What do economists think will happen with the fiscal cliff? Opinion is highly divided, but the vast majority can agree on one thing: Taxes will go up.
The National Association of Business Economists surveyed a group of economists at leading corporations and financial analysis firms, along with a handful in government.
A full 59 percent believe that the payroll tax holiday is done for, meaning the average household would face a $1,000 tax hike.
But opinion is more divided when it comes to the Bush tax cuts: 36 percent believe they'll expire for high-income earners but not lower-income ones (what the Democrats want), while 55 percent believe that all of the Bush tax cuts will be extended for another year (what Republicans are demanding). So while most believe that taxes are likely to go up next year, it's more uncertain how much they'll rise.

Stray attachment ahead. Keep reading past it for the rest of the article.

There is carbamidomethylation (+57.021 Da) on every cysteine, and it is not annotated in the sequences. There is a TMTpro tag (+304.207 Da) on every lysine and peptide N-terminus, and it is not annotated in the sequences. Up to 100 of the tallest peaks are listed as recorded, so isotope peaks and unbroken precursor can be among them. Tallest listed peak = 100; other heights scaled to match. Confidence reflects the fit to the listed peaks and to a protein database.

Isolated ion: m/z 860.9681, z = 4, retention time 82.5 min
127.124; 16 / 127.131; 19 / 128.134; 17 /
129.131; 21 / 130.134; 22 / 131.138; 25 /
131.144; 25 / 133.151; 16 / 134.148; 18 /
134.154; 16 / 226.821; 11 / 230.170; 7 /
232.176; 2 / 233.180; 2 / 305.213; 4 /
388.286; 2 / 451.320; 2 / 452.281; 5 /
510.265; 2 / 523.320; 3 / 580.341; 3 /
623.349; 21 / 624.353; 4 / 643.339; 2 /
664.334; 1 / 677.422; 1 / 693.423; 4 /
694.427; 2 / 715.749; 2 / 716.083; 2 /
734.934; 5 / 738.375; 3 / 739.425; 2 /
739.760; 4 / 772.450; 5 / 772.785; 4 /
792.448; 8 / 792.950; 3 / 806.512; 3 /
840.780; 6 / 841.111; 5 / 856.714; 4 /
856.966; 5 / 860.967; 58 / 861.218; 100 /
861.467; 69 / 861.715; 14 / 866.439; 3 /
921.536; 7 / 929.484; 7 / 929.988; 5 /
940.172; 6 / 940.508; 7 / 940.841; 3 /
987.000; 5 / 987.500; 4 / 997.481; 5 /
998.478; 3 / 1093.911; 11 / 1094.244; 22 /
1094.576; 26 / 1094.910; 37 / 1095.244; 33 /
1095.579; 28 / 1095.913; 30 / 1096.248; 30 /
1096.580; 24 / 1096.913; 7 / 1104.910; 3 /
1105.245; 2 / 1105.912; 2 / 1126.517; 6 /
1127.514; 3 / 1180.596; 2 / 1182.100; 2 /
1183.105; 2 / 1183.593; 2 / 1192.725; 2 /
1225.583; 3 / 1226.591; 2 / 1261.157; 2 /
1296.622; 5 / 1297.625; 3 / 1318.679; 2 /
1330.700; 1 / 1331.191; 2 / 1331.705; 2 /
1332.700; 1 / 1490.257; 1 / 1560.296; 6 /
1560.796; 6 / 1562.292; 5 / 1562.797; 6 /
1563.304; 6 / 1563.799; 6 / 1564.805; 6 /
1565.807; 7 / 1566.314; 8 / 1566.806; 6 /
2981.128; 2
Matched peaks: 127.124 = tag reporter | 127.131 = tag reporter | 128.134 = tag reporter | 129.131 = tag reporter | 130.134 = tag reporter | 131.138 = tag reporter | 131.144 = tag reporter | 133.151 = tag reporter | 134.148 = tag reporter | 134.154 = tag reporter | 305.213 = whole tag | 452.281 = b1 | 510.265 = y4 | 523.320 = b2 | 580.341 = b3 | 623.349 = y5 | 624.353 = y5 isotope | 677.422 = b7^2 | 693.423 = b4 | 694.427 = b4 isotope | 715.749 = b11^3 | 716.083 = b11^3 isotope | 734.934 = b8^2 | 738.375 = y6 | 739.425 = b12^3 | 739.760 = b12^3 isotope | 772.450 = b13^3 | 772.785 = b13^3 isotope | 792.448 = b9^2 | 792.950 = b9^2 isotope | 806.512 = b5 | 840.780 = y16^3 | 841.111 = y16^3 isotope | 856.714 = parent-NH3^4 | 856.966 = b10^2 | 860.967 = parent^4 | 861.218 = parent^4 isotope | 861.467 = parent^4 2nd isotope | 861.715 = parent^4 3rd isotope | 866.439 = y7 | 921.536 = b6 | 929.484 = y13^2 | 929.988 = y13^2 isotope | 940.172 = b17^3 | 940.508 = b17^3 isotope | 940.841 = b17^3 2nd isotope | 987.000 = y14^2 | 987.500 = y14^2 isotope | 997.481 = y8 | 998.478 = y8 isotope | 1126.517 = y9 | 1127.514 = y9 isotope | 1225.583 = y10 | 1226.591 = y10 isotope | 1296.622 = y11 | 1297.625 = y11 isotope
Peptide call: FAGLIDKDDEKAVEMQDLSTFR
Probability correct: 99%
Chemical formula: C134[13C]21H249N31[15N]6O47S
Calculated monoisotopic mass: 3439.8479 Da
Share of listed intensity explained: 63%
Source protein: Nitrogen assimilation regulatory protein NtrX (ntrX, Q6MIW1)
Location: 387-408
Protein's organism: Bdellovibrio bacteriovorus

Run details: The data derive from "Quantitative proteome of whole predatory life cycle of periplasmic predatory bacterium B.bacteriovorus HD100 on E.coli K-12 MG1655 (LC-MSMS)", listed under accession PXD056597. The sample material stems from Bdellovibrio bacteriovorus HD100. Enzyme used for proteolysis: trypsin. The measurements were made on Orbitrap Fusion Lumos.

By contrast, there's a lot more consensus that Congress will find some way to avoid the automatic cuts in the sequester — with 77 percent believing that the cuts will be "greatly" diminished by subsequent legislation, and an even greater number expecting that the appetite for spending restraint overall will be diminished. So, it's safe to say that most economists aren't anticipating that a grand bargain between congressional Republicans and the administration of major spending cuts and tax reform will be happening any time soon.